Tony Goldman needs no introduction on the Londolozi Blog. He has been contributing photographs for a couple of years now and we are thrilled to be able to present his latest batch of submissions.
We have four fantastic photographic posts from Tony lined up, that we will be releasing over the next couple of weeks.
The Mashaba female is currently Londolozi’s oldest territorial leopard. Tony has had the privilege of watching her get older over the past 7 1/2 years. Click here to view his gallery of sightings of her.
The Mashaba female is currently Londolozi’s best known leopard. Her relaxed nature means she is comfortable around the camps and vehicles.
Spending time at a hyena den is a sure-fire way to reengineer opinions about these maligned and misunderstood creatures. The cubs are a delight to behold, even when they are simply snoozing near the den’s entrance.
Bearded Scrub-Robins are a constant presence around the Londolozi camps, as they favour riparian vegetation. They are heard more than they are seen though, as they generally feed low down in the leaf litter, often obscured by thickets.
Firefinches are some of the most striking small birds we get here. This is a male Jameson’s firefinch, just making the transition from juvenile to adult plumage, as evidenced by the patchiness of the red colouration around his face.
Winter or summer, elephants will still want to soak themselves on hot days, and a herd around a waterhole is a wonderful sight.
One of the calves goes on a rampage, scaring a Blacksmith Lapwing from the water’s edge.
…before coming splashing to a halt in the shallows.
The Tatowa female; one of Londolozi’s least viewed leopards. She inhabits territory right in the south of the reserve.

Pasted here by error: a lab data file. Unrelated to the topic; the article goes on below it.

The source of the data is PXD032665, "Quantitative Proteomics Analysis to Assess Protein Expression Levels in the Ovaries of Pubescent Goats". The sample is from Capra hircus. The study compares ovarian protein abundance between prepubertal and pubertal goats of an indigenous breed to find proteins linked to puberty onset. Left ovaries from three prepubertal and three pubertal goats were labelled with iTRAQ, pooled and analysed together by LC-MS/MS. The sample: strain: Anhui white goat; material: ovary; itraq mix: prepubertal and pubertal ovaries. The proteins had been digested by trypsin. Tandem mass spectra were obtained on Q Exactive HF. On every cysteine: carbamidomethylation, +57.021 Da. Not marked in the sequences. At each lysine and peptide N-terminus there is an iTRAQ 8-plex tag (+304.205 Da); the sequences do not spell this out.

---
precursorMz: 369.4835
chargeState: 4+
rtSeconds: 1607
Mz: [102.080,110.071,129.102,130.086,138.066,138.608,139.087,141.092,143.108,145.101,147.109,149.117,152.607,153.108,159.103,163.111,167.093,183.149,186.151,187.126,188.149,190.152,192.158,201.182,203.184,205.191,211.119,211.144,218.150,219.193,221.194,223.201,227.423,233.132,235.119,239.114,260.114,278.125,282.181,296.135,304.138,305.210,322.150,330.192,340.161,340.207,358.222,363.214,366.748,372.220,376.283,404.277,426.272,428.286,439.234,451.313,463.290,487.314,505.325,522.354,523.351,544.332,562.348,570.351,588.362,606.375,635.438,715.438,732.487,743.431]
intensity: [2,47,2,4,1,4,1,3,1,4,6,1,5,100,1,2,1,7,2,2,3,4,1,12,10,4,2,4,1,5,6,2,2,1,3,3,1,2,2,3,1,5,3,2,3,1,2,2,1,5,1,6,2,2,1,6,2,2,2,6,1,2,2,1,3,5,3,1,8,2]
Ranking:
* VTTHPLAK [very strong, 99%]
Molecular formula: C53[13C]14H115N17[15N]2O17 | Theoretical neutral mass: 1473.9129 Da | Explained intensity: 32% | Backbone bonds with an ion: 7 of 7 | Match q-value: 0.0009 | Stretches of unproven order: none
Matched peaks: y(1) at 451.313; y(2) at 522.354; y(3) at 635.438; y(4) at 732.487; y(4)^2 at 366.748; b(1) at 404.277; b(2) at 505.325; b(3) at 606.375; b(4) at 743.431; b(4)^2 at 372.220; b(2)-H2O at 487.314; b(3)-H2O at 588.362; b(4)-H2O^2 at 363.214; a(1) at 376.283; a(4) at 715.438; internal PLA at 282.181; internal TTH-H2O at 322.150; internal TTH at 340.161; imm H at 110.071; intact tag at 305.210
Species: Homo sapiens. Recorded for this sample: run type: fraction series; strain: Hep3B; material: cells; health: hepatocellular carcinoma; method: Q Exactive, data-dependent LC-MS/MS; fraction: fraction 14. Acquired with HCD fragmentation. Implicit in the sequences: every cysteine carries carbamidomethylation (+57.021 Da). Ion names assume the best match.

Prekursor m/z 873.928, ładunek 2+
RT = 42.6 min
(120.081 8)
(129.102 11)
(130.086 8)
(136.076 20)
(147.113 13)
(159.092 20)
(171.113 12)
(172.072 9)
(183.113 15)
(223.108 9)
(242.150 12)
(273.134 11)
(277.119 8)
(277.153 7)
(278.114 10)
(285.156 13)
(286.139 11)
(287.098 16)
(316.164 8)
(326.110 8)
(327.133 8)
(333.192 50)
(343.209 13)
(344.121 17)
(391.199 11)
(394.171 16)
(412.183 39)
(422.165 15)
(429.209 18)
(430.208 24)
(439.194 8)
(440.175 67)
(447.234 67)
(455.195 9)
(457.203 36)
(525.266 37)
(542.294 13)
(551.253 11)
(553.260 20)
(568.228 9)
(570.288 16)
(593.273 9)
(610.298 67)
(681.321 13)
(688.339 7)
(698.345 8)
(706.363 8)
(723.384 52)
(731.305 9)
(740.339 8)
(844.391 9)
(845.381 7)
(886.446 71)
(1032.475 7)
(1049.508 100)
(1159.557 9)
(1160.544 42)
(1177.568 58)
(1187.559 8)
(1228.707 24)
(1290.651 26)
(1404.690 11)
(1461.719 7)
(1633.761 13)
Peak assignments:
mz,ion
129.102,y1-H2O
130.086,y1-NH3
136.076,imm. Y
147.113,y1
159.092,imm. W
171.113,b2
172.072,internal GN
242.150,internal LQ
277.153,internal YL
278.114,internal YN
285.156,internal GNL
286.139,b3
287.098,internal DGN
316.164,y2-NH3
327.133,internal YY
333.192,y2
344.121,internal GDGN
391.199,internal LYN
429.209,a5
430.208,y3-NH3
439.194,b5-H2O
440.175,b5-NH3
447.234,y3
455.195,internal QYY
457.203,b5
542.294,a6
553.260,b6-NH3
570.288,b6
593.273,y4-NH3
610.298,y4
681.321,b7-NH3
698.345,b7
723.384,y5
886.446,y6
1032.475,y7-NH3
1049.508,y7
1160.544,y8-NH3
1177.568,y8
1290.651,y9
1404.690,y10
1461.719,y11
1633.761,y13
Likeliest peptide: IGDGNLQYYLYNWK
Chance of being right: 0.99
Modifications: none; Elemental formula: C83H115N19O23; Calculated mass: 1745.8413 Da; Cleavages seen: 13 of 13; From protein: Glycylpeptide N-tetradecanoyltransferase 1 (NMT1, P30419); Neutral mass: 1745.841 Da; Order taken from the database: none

The Tatowa female was one of a litter of three females born in early 2012 to the Ximpalapala female of the north.
The Tatowa female again and her latest cub. Sadly we believe this cub to have been lost a few months ago, which isn’t surprising given the sudden influx of new males into the area.
The chick of a Double-Banded Sandgrouse nestles amongst the pebbles. Adult sandgrouse have specially adapted feathers that can carry water; they will waddle into a small waterhole to soak themselves, then fly back to their chick(s), who then will drink from the water contained in the parent’s under-plumage.
A dwarf mongoose looks up from where it was excavating, the dirt on its nose a sure sign of its excavations. These small mammals are carnivorous, often digging up grubs and beetles for a meal.
Leopards are fairly reticent to get their feet wet, but sometimes simply can’t avoid it…
Little bee-eaters are resident all year round, and add some striking colour to the bush during the drab winter months.
Pearl-Spotted owlets are regularly encountered during the day, but hunt and call mainly during the hours of darkness. They are not actually Southern Africa’s smallest owl, as many people believe, being outdone in diminutive stature by the African Scops Owl.
The Nkoveni female; once the mainstay of Londolozi leopard viewing but now seldom seen, having shifted her territory further east off the reserve.
One of the most striking resident birds at Londolozi is the Brownhooded Kingfisher, a bird often encountered along dry riverbeds. Their family name is slightly misleading as they are insectivorous, not eating fish at all.
Yellow-billed hornbills are often found on termite mounds like this one in winter. They both take advantage of the heat emitted by the mound to warm up, and sometimes access the outer vents to feed on the termites themselves.
The ubiquitous Helmeted Guineafowl, its face a strange contradiction of ugly and beautiful.
A cub from the Ntsevu pride snarls its displeasure at something.
After a drink, a quick head shake is needed to rid the chin of excess water.